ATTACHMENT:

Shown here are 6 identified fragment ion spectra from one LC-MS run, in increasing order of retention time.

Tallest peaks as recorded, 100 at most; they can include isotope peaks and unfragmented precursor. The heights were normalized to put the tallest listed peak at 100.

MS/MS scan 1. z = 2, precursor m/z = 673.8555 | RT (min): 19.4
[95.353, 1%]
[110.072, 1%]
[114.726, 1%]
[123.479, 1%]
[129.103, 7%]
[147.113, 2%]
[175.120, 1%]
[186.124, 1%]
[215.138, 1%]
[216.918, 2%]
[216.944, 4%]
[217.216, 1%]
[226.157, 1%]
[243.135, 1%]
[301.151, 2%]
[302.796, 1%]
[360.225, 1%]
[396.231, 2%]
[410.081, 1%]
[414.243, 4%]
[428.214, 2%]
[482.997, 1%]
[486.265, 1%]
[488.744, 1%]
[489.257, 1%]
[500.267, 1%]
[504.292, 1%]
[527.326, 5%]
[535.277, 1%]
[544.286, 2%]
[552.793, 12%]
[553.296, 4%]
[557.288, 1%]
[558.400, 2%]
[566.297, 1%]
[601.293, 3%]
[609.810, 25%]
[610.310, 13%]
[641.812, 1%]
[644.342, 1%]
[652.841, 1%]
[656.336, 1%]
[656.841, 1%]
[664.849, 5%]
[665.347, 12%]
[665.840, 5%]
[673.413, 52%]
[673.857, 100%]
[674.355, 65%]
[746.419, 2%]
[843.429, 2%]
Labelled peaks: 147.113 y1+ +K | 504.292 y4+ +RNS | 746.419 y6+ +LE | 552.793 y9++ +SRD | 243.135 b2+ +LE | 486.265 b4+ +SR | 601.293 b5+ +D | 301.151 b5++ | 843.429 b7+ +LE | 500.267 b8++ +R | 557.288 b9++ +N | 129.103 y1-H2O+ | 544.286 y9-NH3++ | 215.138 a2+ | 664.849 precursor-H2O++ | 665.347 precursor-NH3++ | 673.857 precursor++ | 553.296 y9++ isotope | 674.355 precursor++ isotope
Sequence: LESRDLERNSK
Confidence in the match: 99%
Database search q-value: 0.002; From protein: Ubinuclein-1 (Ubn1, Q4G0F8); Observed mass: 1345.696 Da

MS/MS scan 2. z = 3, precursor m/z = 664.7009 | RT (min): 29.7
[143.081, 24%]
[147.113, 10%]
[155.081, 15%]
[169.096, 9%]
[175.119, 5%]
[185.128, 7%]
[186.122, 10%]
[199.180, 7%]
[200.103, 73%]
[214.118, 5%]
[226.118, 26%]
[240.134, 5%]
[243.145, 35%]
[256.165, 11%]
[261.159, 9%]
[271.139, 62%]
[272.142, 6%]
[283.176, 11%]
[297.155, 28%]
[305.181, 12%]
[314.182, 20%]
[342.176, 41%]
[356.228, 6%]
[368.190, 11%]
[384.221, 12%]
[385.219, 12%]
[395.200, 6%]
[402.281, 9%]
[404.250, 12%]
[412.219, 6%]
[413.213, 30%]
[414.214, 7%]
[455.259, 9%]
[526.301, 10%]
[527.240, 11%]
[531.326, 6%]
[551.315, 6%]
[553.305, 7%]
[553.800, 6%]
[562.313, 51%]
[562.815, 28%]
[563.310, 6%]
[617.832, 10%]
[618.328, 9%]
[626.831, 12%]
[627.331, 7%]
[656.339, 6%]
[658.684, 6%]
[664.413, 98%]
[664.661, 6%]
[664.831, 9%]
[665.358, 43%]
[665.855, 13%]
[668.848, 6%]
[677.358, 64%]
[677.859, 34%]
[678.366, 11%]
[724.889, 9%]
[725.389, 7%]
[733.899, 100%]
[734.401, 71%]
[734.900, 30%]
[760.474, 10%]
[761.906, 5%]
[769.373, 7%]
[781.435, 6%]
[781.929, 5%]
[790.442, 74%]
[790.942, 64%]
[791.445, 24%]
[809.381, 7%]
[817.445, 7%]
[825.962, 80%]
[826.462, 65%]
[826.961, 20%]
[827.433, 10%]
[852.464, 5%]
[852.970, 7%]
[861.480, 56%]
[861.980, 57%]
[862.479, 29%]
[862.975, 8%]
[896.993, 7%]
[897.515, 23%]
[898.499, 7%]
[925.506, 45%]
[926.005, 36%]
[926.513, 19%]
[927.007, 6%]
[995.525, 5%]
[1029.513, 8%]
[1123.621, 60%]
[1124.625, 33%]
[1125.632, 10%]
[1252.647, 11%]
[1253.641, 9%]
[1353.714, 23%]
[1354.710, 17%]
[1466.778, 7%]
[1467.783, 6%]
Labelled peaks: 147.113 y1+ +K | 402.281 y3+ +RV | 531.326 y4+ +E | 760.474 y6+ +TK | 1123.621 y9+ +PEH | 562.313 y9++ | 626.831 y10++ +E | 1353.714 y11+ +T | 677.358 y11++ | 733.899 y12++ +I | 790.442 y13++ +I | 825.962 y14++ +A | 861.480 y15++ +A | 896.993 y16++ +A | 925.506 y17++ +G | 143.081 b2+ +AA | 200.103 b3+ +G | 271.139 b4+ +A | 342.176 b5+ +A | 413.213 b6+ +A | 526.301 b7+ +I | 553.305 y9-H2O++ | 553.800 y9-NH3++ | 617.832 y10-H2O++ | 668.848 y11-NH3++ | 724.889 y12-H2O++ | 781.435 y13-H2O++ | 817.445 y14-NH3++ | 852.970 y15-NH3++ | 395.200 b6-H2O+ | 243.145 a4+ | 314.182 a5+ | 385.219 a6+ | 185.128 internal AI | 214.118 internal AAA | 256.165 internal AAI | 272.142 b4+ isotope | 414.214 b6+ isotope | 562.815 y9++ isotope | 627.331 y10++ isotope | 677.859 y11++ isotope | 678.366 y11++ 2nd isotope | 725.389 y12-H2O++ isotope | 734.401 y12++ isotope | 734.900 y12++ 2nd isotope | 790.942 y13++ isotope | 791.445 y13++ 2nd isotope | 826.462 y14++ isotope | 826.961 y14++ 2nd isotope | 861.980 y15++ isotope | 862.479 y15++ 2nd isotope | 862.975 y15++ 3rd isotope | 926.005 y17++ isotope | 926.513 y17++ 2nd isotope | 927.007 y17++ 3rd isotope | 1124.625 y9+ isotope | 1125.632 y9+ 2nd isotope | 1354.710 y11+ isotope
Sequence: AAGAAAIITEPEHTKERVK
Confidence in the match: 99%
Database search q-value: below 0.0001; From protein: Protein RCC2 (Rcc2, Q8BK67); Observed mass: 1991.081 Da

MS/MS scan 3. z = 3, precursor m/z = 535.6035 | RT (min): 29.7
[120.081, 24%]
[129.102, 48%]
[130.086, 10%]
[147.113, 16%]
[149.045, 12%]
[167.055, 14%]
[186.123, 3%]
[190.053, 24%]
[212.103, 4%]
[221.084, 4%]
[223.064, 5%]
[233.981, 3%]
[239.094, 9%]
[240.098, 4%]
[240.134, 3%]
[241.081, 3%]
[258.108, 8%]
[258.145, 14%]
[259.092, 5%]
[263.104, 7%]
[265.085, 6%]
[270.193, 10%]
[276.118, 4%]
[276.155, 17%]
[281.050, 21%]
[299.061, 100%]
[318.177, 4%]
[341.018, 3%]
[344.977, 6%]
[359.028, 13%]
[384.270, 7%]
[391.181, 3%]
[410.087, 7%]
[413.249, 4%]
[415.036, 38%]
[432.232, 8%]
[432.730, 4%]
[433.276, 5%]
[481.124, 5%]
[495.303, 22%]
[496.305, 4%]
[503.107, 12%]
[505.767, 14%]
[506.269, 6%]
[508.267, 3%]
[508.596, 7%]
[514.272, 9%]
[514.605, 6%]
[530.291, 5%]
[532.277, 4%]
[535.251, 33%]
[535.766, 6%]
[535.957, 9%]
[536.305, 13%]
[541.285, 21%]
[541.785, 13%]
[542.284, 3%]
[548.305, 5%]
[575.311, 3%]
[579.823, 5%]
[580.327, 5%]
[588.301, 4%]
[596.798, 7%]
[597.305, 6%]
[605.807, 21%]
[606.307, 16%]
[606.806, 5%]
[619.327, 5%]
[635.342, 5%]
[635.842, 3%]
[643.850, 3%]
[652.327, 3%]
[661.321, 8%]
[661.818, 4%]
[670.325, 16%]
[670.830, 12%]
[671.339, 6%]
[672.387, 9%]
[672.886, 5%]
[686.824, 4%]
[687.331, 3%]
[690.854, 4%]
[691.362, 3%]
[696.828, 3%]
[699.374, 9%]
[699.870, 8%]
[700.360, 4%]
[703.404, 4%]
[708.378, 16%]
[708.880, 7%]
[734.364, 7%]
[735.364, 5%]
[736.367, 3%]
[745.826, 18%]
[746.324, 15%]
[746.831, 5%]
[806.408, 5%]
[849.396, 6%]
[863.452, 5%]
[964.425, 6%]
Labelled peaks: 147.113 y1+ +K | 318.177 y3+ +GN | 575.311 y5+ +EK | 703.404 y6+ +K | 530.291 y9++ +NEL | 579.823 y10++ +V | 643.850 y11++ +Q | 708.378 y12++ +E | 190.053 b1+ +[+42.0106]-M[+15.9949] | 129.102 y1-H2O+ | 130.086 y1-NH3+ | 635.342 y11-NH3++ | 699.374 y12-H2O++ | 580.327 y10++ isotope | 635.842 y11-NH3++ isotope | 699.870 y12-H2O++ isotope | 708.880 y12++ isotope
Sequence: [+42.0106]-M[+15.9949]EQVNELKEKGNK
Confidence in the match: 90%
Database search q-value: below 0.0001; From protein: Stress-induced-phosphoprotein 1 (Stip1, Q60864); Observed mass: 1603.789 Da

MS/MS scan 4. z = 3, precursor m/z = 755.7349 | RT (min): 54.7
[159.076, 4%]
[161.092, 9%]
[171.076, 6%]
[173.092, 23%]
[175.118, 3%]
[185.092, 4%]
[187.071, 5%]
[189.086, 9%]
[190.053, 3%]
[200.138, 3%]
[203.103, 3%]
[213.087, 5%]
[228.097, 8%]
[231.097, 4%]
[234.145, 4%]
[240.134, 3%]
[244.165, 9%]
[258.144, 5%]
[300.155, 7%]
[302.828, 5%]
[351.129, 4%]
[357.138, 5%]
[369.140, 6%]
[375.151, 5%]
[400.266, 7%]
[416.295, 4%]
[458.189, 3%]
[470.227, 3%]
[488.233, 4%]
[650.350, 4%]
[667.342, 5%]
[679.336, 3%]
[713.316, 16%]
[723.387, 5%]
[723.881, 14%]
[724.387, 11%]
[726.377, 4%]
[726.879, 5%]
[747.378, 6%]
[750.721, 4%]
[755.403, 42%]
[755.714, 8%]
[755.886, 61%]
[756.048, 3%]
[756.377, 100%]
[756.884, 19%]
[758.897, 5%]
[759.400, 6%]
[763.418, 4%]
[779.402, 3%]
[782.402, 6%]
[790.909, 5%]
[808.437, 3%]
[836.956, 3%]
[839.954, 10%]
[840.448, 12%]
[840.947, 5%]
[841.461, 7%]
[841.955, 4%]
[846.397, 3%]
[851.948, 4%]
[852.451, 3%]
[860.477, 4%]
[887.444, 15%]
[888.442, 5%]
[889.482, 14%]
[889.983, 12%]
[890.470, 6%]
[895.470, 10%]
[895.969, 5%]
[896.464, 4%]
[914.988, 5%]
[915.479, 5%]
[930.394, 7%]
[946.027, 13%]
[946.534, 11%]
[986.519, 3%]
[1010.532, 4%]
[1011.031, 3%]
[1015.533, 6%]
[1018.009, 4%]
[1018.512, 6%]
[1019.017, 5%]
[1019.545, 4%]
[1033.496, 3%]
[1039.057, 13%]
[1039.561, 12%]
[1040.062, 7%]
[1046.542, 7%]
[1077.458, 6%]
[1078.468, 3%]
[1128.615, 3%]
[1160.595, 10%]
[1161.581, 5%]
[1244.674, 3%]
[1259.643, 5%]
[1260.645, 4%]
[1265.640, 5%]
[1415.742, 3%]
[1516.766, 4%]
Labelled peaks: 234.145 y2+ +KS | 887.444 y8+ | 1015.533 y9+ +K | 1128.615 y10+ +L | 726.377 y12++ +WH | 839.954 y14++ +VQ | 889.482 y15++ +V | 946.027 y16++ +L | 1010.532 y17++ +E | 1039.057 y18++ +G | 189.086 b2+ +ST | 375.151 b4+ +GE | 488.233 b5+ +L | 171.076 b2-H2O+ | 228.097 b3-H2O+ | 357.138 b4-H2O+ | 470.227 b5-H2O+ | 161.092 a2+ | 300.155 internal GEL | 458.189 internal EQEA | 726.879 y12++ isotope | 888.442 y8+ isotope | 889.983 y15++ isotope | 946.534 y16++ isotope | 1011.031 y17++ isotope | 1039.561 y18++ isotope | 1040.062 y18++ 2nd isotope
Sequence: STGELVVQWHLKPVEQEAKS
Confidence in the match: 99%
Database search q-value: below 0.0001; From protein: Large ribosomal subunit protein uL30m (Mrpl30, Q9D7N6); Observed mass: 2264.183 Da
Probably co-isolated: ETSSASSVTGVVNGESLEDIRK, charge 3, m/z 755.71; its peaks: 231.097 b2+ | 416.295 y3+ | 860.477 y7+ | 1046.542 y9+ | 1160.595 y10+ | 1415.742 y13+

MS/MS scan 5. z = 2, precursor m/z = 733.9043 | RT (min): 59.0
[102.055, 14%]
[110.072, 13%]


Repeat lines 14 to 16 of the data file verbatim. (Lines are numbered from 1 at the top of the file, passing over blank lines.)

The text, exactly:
[216.944, 4%]
[217.216, 1%]
[226.157, 1%]